Henry VIII wife Jane Seymour – new acquisition for National Portrait Gallery

The National Portrait Gallery, in London, has fixed a glaring hole in its Tudors collection with the acquisition of a portrait of Jane Seymour, the third wife of Henry VIII, who managed to avoid divorce or beheading but not an early death.

“It really is filling quite a gap,” said the curator Charlotte Bolland, as the portrait went on public display for the first time on Thursday. “Previously, the only portrait we had of Jane Seymour was a mid-17th century engraving. We had no painted representation of her, so this is very exciting, she is an incredibly important sitter.”

The portrait was acquired in 2016 at auction and has gone through a lengthy conservation process, with layers of varnish and over-painting removed. The painting appears much finer and is a more important work than previously thought, the gallery said.

The painting is a copy of the most famous portrait of Seymour still in existence, the work by Hans Holbein in the collection of the Kunsthistorisches in Vienna, Austria.

The version now with the National Portrait Gallery, in central London, had hung for nearly a century in a Cambridge townhouse, its owners assuming it was a Victorian copy of the Holbein. It became clear only after the tree-ring dating before its auctionthat it was from the 16th century.

The gallery’s lengthy technical analysis and conservation has also indicated the work is not simply a copy but did most likely come from Holbein’s studio.

Seymour gave Henry VIII his only male son. She died in 1537 because of post-natal complications and her portrait now hangs near a painting of her son, Edward VI, shown at the age of nine in all his finery with his legs wide apart, mimicking his father. He too died early, aged 15.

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The gallery also has portraits of three other wives of Henry VIII – Anne Boleyn (who was beheaded), Catherine Parr (who survived her marriage to Henry), and Catherine of Aragon (who was divorced).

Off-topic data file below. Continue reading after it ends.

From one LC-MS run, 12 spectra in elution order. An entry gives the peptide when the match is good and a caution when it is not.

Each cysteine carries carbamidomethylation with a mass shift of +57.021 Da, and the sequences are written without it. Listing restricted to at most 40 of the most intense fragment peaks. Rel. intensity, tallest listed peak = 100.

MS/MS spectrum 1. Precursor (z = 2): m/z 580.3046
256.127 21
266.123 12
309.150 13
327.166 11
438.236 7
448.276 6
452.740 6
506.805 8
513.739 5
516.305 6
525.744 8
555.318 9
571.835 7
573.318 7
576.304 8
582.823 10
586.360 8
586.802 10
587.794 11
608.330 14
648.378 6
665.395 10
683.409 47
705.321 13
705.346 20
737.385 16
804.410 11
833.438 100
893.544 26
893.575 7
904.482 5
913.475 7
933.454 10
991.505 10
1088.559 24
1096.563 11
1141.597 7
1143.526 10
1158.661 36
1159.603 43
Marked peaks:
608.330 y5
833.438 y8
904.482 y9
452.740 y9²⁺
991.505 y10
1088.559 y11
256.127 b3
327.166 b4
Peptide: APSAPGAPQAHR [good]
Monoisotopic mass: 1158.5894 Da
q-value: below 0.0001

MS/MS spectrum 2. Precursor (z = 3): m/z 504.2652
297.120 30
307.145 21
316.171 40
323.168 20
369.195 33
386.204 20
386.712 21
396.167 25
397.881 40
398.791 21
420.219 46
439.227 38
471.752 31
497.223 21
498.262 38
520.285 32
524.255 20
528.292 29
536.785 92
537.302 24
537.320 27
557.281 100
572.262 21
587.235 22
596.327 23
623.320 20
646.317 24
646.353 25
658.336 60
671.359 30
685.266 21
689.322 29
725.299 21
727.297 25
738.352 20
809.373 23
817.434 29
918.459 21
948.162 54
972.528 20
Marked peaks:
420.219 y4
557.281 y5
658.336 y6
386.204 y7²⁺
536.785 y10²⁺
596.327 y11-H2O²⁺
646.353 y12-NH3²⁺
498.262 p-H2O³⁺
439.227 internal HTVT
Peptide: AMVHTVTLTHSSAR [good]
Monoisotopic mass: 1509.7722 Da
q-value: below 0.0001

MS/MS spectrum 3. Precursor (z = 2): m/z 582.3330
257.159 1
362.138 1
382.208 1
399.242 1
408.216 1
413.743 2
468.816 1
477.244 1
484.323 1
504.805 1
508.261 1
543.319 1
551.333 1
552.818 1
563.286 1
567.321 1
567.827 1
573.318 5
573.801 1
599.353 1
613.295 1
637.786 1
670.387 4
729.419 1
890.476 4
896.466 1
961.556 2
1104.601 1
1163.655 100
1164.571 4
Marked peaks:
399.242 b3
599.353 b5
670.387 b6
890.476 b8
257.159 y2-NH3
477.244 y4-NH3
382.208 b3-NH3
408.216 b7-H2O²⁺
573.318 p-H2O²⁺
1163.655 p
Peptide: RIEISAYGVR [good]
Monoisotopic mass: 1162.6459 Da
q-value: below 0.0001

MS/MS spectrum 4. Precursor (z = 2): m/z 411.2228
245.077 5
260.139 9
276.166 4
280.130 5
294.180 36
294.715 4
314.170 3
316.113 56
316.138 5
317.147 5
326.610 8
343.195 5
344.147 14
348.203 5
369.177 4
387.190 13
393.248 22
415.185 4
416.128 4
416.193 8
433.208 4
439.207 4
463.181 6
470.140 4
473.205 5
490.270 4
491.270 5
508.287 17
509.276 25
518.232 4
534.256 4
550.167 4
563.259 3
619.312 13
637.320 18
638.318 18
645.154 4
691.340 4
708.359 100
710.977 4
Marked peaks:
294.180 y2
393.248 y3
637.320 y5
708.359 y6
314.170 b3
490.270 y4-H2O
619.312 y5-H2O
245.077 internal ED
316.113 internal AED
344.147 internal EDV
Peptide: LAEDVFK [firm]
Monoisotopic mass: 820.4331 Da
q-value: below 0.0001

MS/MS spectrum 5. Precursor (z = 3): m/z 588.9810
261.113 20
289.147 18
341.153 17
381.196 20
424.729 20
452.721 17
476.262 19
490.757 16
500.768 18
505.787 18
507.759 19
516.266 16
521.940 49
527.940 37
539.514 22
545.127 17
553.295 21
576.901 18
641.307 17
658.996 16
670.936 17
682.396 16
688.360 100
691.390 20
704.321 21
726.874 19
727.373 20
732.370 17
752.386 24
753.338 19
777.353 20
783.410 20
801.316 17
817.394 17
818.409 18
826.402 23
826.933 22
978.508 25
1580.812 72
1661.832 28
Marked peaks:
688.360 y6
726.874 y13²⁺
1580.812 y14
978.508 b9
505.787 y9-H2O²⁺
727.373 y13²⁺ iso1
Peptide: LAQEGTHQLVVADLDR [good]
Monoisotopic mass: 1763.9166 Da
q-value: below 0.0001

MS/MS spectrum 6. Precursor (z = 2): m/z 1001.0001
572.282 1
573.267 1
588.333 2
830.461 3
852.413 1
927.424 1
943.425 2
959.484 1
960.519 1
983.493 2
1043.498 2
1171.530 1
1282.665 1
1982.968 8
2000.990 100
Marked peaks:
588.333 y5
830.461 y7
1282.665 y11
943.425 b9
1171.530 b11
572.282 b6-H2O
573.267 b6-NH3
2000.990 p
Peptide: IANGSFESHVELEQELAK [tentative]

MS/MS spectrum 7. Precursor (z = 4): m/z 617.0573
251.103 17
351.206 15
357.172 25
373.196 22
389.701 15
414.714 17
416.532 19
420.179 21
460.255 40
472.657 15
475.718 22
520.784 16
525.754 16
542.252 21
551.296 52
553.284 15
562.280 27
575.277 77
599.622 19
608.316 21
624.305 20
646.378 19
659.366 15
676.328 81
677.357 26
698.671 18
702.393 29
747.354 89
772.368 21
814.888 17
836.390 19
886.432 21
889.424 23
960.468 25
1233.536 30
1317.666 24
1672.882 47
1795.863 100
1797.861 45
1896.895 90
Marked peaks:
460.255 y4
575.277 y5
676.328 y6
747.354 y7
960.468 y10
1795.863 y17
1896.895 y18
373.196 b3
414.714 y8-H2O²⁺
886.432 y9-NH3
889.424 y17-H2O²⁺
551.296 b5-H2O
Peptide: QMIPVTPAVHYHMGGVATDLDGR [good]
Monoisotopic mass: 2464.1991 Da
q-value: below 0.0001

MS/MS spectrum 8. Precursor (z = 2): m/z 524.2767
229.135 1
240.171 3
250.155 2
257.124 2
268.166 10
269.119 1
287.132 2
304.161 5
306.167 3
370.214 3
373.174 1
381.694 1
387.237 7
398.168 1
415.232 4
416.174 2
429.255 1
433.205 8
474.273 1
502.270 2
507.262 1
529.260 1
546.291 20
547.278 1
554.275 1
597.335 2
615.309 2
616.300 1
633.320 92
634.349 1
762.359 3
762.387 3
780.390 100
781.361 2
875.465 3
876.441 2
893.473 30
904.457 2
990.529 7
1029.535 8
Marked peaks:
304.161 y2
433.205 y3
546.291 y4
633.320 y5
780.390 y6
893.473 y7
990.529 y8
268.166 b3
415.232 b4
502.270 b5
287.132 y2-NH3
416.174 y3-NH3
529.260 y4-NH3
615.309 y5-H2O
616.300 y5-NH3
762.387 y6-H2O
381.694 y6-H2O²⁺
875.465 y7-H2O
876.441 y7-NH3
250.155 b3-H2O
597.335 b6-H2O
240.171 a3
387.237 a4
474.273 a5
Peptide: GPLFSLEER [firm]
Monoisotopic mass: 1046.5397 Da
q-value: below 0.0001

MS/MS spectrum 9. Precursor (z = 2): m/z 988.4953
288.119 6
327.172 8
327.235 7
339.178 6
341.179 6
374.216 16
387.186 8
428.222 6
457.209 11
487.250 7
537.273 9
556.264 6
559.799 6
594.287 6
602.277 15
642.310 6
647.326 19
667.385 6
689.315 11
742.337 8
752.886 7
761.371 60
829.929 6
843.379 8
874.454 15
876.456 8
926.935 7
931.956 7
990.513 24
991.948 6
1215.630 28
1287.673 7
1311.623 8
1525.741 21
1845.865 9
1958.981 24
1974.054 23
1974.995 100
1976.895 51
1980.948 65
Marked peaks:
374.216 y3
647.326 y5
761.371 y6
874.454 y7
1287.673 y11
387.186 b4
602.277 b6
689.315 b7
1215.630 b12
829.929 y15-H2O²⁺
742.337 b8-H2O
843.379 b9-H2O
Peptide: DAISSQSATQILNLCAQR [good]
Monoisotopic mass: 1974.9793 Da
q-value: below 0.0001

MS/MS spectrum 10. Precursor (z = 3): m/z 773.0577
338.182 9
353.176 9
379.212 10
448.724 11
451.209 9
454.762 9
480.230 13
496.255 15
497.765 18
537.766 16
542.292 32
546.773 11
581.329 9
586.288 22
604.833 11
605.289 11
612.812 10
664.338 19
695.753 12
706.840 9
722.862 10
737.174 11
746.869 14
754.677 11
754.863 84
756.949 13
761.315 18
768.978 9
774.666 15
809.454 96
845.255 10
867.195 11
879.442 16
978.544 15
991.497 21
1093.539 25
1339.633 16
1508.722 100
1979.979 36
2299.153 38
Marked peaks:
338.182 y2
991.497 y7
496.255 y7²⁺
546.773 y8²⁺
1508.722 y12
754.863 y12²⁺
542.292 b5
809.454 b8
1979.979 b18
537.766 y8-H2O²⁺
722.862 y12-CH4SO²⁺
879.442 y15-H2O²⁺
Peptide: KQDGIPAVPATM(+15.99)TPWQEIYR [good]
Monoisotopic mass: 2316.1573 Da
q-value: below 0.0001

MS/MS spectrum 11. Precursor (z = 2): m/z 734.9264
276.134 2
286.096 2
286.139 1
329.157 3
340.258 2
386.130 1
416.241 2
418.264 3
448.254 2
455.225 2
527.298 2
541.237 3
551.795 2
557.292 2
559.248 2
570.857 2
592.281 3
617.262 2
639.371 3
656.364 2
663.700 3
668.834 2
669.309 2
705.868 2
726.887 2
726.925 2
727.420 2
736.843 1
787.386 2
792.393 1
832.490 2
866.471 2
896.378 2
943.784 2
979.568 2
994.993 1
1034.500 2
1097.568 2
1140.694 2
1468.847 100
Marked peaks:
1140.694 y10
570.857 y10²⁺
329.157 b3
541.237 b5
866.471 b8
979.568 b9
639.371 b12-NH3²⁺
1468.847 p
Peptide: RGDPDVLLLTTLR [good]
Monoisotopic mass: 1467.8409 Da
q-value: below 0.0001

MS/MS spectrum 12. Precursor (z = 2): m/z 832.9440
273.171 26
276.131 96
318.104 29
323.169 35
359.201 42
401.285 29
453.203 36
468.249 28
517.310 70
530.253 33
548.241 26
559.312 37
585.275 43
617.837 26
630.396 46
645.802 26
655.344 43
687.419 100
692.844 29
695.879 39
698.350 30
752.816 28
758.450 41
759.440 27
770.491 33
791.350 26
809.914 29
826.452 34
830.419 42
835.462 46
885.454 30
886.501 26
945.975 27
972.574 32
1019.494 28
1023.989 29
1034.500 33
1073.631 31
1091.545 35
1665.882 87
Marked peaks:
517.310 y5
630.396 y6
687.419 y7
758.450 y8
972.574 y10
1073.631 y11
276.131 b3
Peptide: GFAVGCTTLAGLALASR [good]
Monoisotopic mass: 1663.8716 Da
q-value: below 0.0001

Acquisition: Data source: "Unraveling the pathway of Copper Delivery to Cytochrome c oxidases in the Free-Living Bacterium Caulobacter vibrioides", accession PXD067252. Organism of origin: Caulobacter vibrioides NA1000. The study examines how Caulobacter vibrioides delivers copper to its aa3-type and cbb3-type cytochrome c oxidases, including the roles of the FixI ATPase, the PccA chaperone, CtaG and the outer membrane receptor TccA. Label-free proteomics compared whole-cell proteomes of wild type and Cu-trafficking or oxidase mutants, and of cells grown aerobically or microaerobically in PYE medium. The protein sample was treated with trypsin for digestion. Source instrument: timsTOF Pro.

A copy of the most famous portrait of Jane Seymour, circa 1540, examined up close

A copy of the most famous portrait of Jane Seymour, circa 1540, examined up close. Photograph: National Portrait Gallery, London

The room does not display any painting of Anne of Cleves (another wife whom Henry quickly divorced), although it has engravings. Nor is there a painting of Catherine Howard (beheaded as a teenager) who remains the greatest mystery of the king’s six wives, pictorially, in that there are only two possible portraits from her one year as queen.

Bolland said the gallery’s Seymour portrait was particularly interesting because it was incomplete – probably about 90% finished and abandoned with missing elements such as the gilding in the headdress, jewels and sleeve.

She said possible theories about why the portrait was abandoned include the possibility that Seymour’s sudden death reduced the market for images of the queen; or perhaps it was linked to the downfall of the Seymour family. Another more melodramatic theory links it to Holbein’s unexpected death in 1543 due, possibly, to the plague.

“You think one thing that is going to make a studio suddenly shut down on one day and everybody walk away is plague,” said Bolland. “We can only hypothesise, but it offers a really tantalising insight into workshop practice. Someone has put an enormous amount of effort and skill in to the painting and then has just left it at the last moment.”

Jane Seymour is now on display in Room 1 of the National Portrait Gallery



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